At the heart of this historical disconnect is Thomas Colpeper (Eric Portman), a judge who, in his free time, gives lectures on Chillingbourne’s history to soldiers passing through. As he exhorts his audience, among which sit Alison, Bob and Peter, to “follow the old road, and as you walk, think of [your ancestors] and of the old England,” the projector’s light frames his head within a saintly halo. His vision of unity through the fracturing nature of war is nobly conceived. Looking back, remembering one’s past, aligning one’s destination with that of the old pilgrims — such habits provide a comforting clarity and humility. Alison is deeply moved by Colpeper’s words. Later she does just as he says, walking the road that overlooks the distant cathedral, closing her eyes, and, in a magical moment, hearing the music and laughter of the ancient pilgrims making their way to Canterbury.
In this way, the characters themselves are also on a pilgrimage, their ultimate destination of Canterbury rendering them such whether they know it or not. We’re told that the original pilgrims approached the cathedral “to do penance or seek blessing,” and Alison, Bob, and Peter are to some extent in need of both. Each has undergone their own disillusionment or tragedy — all three are removed from their homes, Alison has received word that her fiancé was killed during battle, and the absence of letters during the past few months has persuaded Bob that his fiancé back in Oregon is no longer waiting for his return. Their need of penance is slight but present: their sins are of omission and not commission, as they do not believe in miracles, even though (per Mr. Colpeper) “They still happen, you know.”
Just before the three are due to leave Chillingbourne for Canterbury, their strange little mystery is solved and the Glue Man revealed: none other than the respectable Mr. Colpeper himself. Later, he joins the three young people in their train compartment. When pressed for a confession, he admits responsibility, revealing that it was intended to keep the local girls from going out with soldiers and thus faithful to their deployed partners. It’s shocking at first, and yet makes sense, his ideals of unity manifested in “glueing” the people of his fractured country together. His methods are questionable, silly, but his motive is pure, and Colpeper insists upon his moral innocence. Whether correct or not, his assertion that “there are higher courts than the local benches and magistrates” is spoken just as the train rounds a corner and the Canterbury Cathedral suddenly fills the landscape. The score takes on a hushed reverence, and under the cathedral’s great beauty the issue suddenly seems very small.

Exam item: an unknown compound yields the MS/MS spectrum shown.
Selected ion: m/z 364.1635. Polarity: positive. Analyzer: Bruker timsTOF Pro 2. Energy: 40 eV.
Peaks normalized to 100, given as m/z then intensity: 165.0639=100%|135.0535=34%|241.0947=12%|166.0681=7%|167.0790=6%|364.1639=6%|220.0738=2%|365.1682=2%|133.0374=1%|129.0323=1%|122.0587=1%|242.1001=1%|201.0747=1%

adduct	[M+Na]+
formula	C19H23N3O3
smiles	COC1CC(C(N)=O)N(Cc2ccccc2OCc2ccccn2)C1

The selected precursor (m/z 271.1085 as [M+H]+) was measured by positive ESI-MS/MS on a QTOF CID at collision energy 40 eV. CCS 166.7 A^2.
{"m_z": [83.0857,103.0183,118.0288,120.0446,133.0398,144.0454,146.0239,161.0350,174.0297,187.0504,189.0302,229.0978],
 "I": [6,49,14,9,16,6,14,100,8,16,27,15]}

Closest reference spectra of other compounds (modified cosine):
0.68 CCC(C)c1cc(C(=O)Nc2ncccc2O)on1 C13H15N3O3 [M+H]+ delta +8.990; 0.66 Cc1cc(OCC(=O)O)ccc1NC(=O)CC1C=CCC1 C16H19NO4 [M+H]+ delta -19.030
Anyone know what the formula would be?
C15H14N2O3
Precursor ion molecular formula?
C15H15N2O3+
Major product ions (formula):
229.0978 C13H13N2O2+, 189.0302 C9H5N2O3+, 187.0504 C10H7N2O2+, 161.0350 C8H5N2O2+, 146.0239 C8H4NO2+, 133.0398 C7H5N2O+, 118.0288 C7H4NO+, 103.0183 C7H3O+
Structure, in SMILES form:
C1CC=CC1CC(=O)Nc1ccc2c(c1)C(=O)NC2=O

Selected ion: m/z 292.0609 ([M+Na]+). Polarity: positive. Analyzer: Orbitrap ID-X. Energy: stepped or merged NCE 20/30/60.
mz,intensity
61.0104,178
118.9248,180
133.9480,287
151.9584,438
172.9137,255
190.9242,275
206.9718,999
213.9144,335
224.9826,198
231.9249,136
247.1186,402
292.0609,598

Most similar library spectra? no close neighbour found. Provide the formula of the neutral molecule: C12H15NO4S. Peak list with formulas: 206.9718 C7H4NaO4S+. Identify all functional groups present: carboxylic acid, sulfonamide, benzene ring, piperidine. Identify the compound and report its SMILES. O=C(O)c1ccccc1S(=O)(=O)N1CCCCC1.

Upon their arrival, they find portions of the town ravaged by bombshells, and yet, as they go their separate ways, a feeling of vibrant expectancy contradicts the scattered ruins. There’s a shot early in the film that frames Bob waking in his hotel room, his bed bathed in rays of sunlight, and the feeling that it immediately provokes is one of a warm providence. It is, as it turns out, a foreshadowing of the things to come.
Peter wanders into the cathedral and sees the old organist ascending the stairs. He follows him, admiring the grand instrument. As a boy, Peter says, he wanted to be a church organist. Instead, he ended up playing for picture shows. The old man asks him if he wishes to play. With great reverence, Peter plays Bach — Toccata and Fogue in D minor, the oldest known organ composition.
Bob finds himself in the nave of the empty cathedral. The overwhelming grandeur of it reminds him, of all things, of “the first Baptist church in Johnson County,” built by his grandfather and, with a sense of pride, “Well that was a good job, too.” The majestic cathedral points him back to his humble past, the end of his pilgrimage reminding him of the beginning, the past and present unified. He then rendezvouses with a friend, who, to his utter delight, hands over several letters from his fiancé back home. They were mis-delivered, but never stopped being sent.
Alison makes her way to the blacksmith’s shop, where she finds the old caravan wagon she lived in as a girl. It is decaying and filled with moths, but she never expected to see it again and the sight of it fills her with great melancholic joy. But even this pales in comparison when her fiancé’s father finds her and delivers the news that his son isn’t dead, but wounded and safe in the hospital.
Against this series of little miracles is a backdrop of British soldiers arriving in the city, forming a triumphant parade as they march toward the cathedral. People spill into the street to cheer them on, joining them to file into the church as Peter continues to play the great organ. They sing and worship together, unified in spite of the war — or perhaps, mysteriously, because of it. As a passerby says to Alison: “It is an awful mess; I don’t blame you for not knowing where you are. But you get a very good view of the Cathedral now.”